I just installed a 320watt solar panel on Lotus Flower (E27). I used some old hang glider tubing to make up a proof of concept mounting location. Lotus Flower has an electric auxiliary so I wanted a way to charge batteries while away from the slip. I do have a Honda 2000i but I wanted something less fumey. Time will tell how well it works...
Here are some photos in the flat and angled positions.
I decided to add solar to my 30+ in the during the 2017 season in preparation for some extended cruises. I already had a bimini and decided to mount the panels on top. I bought a solar kit with two 100-watt panels and a very basic charge controller for about $300. I really struggled figuring out how to mount the panels. I spent quite a few fruitless weekends at the boat holding the panels on the bimini without making any progress. I had no success until I brought the bimini frame home during the 2018-19 winter and mounted the frame on an old banquet table so I would not have to work on it over my head. The first decision I made was to build an aluminum frame out of 1" aluminum angles that I could mount to the bimini and then mount the panels to the frame. After coming to this realization, things got a lot easier. Of course, I had to be concerned about how the frame would go around the backstay - and that it would stay clear of the main halyard when attached to the end of the boom. I used six of these connectors on the bimini to attach the frame. And I bolted the panels to the frame with stainless hex bolts with vinyl washers to reduce galvanic contact. The canvas on my bimini was quite old and instead of modifying it, I sewed a new one. I’m sorry I don’t have a better picture of the canvas. It came out really nice with a slick window in front of the forestay to be able to see the masthead.
Mounting the panels in the spring has very specific steps. 1. Mount the bimini arches 2. Zip the fore edge of the canvas to the frame 3. Install the aluminum frame (disconnecting one corner to get it around the backstay 4. Screw the panels to the frame 5. Zip the aft edges of the canvas.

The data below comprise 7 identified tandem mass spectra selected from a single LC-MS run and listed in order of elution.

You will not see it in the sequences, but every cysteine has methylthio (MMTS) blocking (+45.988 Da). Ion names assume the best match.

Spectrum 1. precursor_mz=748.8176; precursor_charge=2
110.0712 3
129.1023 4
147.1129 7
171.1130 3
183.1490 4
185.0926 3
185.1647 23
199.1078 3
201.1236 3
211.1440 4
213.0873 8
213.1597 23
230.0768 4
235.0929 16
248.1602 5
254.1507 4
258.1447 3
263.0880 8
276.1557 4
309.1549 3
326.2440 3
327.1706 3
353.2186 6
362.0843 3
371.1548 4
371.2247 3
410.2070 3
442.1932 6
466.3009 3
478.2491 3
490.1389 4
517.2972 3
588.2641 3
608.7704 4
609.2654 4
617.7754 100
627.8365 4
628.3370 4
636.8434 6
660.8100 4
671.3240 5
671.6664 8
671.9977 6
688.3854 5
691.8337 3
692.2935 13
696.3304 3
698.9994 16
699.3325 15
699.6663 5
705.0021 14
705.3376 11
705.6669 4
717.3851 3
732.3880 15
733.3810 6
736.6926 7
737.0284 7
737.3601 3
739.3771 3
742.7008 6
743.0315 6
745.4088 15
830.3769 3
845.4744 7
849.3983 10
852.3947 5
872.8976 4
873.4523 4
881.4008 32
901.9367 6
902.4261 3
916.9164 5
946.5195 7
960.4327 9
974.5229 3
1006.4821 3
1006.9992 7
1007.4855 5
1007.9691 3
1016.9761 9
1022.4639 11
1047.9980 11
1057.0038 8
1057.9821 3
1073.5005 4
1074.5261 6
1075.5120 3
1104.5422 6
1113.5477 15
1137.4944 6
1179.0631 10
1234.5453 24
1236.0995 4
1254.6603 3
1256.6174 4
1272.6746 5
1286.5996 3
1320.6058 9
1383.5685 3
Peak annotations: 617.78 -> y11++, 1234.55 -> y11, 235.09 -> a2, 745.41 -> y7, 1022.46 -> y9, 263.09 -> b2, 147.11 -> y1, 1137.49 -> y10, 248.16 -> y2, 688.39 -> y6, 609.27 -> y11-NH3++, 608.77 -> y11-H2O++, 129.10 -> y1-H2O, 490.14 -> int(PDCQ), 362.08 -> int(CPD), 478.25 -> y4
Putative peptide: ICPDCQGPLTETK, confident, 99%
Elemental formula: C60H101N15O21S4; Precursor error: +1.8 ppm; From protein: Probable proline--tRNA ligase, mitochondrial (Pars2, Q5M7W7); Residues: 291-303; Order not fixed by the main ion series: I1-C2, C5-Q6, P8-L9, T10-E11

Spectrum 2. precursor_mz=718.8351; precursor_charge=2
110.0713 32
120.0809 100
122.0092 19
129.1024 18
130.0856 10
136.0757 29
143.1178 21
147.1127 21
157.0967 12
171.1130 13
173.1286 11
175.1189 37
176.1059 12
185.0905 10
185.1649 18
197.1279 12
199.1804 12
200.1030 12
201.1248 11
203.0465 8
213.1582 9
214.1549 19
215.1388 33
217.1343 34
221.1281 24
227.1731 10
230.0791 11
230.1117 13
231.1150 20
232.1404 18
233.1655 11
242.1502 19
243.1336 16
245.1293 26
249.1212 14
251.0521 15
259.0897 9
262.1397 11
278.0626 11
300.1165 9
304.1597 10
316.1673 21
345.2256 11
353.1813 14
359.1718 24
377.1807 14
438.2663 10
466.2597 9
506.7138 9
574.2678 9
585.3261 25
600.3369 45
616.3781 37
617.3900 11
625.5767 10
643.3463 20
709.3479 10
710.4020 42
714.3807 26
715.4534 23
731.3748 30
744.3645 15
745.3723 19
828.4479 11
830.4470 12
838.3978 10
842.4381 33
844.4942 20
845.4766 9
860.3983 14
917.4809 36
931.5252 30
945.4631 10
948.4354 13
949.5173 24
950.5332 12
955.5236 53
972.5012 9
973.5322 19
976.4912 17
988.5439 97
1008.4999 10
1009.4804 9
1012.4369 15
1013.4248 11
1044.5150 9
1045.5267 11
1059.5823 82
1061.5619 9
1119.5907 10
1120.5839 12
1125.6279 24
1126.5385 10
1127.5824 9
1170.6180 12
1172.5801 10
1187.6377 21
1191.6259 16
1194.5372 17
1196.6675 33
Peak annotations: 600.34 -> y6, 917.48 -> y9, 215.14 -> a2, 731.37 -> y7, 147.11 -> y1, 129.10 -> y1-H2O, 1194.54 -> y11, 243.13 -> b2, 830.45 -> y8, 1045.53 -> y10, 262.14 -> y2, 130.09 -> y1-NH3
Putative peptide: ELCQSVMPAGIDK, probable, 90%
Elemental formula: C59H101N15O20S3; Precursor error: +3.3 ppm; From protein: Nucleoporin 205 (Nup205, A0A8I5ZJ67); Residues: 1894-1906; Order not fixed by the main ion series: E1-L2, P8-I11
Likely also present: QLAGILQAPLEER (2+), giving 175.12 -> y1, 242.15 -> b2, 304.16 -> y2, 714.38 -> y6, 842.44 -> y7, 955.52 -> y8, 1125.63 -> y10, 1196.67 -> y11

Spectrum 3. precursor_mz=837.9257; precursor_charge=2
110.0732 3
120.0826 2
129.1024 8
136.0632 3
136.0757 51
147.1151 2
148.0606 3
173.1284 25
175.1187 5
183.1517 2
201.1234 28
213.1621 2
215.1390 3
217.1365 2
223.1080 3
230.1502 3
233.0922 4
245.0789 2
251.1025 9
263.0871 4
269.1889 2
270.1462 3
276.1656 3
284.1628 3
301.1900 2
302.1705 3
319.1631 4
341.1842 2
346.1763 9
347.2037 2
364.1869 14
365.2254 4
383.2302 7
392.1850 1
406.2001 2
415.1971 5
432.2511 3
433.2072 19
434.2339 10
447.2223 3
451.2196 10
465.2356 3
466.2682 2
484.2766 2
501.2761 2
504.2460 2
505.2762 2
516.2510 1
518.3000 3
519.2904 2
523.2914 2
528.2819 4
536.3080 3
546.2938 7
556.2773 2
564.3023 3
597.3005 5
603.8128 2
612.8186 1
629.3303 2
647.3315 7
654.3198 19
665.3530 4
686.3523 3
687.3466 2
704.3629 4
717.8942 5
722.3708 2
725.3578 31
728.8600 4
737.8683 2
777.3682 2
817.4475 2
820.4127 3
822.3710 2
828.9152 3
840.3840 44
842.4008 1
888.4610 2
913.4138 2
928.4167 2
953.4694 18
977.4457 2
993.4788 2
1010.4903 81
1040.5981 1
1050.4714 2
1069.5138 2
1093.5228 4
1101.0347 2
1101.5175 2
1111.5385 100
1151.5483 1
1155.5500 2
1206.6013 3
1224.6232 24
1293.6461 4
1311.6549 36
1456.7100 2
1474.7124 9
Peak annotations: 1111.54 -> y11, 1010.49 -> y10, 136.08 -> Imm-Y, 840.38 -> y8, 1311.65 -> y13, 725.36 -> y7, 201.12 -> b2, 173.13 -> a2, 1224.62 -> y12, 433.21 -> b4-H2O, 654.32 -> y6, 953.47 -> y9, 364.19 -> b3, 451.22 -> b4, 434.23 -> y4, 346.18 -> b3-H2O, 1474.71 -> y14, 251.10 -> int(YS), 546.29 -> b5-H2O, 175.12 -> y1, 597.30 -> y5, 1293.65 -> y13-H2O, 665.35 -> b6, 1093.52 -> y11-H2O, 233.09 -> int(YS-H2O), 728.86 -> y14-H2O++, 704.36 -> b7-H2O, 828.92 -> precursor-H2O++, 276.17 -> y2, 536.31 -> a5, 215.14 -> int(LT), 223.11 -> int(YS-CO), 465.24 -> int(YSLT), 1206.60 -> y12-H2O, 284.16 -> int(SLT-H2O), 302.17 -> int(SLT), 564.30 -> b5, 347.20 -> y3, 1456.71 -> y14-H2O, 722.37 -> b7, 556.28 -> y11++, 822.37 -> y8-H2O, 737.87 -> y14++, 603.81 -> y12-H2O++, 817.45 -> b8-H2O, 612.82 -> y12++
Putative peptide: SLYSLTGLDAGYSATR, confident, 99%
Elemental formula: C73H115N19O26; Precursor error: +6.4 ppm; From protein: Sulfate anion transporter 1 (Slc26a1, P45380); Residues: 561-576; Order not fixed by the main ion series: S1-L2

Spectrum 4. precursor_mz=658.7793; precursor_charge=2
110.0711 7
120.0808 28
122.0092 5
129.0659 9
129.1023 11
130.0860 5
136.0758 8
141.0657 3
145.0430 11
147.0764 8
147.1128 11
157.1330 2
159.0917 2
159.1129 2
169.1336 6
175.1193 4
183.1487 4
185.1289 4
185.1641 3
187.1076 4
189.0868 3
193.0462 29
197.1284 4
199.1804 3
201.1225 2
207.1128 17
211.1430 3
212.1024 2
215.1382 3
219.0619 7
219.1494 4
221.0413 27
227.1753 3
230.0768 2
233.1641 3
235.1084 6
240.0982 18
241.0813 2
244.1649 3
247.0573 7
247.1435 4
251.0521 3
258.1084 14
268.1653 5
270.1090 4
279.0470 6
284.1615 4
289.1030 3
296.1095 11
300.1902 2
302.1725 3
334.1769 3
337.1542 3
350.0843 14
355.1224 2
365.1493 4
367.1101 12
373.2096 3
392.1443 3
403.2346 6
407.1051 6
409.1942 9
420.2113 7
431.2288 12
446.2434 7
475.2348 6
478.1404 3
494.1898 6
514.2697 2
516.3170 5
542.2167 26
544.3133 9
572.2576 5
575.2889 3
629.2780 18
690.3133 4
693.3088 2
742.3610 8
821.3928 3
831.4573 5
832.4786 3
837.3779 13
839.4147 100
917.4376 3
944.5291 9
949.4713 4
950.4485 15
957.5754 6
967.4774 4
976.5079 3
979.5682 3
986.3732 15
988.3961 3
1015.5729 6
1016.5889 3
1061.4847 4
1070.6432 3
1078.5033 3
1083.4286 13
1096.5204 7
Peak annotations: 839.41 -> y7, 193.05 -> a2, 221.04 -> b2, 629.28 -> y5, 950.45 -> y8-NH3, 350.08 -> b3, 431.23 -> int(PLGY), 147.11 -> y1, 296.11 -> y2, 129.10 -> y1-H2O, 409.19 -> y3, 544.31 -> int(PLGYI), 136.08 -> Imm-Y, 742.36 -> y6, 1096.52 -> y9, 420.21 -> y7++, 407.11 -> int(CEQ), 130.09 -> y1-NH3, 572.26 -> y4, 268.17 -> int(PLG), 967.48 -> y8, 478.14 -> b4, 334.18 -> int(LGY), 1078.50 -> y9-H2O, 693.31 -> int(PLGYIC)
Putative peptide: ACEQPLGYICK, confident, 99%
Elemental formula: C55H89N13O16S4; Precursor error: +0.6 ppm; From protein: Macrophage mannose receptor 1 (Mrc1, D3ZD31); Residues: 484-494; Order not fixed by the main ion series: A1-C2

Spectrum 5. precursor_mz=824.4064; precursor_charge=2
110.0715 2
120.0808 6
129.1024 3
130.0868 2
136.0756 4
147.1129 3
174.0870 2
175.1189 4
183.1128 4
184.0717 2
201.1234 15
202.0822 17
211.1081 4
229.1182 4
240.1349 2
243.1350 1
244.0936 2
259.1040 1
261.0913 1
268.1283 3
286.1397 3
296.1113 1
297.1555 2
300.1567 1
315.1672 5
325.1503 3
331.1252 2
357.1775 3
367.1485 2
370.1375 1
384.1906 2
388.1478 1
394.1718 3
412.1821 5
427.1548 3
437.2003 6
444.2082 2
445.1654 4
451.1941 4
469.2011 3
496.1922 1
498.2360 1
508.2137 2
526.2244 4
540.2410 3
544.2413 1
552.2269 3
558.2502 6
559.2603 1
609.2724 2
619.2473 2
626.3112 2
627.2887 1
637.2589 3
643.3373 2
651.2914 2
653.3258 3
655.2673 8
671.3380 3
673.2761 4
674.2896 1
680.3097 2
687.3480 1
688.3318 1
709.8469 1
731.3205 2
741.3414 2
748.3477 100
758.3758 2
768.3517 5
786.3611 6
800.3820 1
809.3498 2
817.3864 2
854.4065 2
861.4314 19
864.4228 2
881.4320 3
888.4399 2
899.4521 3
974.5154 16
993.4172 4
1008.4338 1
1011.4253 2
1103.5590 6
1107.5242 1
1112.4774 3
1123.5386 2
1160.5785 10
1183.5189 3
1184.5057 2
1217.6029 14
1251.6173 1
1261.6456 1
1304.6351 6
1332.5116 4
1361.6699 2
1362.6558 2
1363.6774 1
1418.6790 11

Here’s the install in my living room.
There’s a pocket in the canvas that routes the cables to the starboard bimini frame. You can see the pocket a little better in the next picture. I routed the cables through the starboard dorade.
Routing through the dorade is not optimal but I wanted to try it this way before making holes in fiberglass. Now that it's installed, I don't find it objectionable.
In this picture you can see the sides of the aluminum frame which has vertical members which were critical for the frame stability.
I found it important to have an isolator switch so I could disconnect the panels when connected to shore power.
And, the cheap charge controller has already failed and I’ve bought this one that I intend to install next week.
Naturally, I was concerned about windage and how strong this system would be in high winds. Last August, I was on board in 55 knots and 8 footers and it worked perfectly.
Not on the boat at this point, but I do have two 175W panels that will probably go on the sides of the rear pulpit like what is shown below, so they can tilt up when at anchor. For my 32' boat they'd be a lot of weight and wind surface to mount on top of a bimini.
Finally got a photo of my 50W panel and it looks like you could put yours in the same spot. There's plenty of room around to not need to step on it. Wires were not yet wrapped and nicely stowed in the photo.